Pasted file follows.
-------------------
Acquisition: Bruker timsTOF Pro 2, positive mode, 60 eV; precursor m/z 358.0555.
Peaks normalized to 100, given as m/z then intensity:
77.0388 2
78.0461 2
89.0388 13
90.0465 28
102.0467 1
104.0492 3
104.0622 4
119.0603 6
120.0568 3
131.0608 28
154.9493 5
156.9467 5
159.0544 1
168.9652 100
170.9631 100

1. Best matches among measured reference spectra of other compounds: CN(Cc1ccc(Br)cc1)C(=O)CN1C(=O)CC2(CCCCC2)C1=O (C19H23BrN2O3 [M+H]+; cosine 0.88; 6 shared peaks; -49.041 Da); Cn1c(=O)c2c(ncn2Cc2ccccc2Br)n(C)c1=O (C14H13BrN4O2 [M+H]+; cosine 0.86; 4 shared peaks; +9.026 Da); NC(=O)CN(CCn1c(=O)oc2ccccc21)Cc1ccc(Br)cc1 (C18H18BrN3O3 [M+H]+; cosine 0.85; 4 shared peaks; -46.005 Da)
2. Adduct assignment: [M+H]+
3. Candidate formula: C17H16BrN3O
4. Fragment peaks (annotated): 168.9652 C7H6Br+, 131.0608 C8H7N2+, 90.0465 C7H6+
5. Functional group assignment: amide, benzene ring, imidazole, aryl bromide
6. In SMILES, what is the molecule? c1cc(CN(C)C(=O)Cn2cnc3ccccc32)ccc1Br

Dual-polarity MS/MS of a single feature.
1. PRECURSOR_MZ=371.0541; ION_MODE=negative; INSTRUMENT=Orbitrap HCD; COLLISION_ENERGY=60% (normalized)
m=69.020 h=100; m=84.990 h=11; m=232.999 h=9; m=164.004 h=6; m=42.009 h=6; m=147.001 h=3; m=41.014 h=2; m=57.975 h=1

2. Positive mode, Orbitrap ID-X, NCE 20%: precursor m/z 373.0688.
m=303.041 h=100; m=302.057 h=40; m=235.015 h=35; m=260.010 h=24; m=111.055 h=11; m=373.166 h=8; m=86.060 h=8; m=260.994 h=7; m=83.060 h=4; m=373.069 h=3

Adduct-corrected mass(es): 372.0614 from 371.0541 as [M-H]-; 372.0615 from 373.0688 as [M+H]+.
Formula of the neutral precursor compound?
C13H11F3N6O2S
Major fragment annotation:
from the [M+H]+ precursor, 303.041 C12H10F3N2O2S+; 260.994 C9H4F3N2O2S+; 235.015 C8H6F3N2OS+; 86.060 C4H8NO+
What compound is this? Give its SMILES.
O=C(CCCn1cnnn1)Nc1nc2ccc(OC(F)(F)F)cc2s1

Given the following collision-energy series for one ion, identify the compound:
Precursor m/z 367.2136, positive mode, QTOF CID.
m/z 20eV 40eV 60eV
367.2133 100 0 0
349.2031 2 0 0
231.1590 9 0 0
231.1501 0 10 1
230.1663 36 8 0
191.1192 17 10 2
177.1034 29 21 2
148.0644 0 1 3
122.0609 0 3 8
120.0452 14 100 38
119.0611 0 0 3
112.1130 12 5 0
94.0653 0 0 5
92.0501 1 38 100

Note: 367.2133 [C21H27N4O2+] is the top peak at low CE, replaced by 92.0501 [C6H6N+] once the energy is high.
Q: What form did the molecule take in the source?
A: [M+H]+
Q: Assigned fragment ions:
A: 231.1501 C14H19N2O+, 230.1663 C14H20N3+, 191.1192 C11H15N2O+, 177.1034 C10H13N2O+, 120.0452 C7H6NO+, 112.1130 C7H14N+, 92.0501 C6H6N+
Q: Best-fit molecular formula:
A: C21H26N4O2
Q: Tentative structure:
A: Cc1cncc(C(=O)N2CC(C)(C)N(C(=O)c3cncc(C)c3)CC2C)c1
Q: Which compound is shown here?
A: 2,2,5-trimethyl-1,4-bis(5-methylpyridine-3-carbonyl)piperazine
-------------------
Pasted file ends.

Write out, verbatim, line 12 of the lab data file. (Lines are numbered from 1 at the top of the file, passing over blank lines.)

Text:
131.0608 28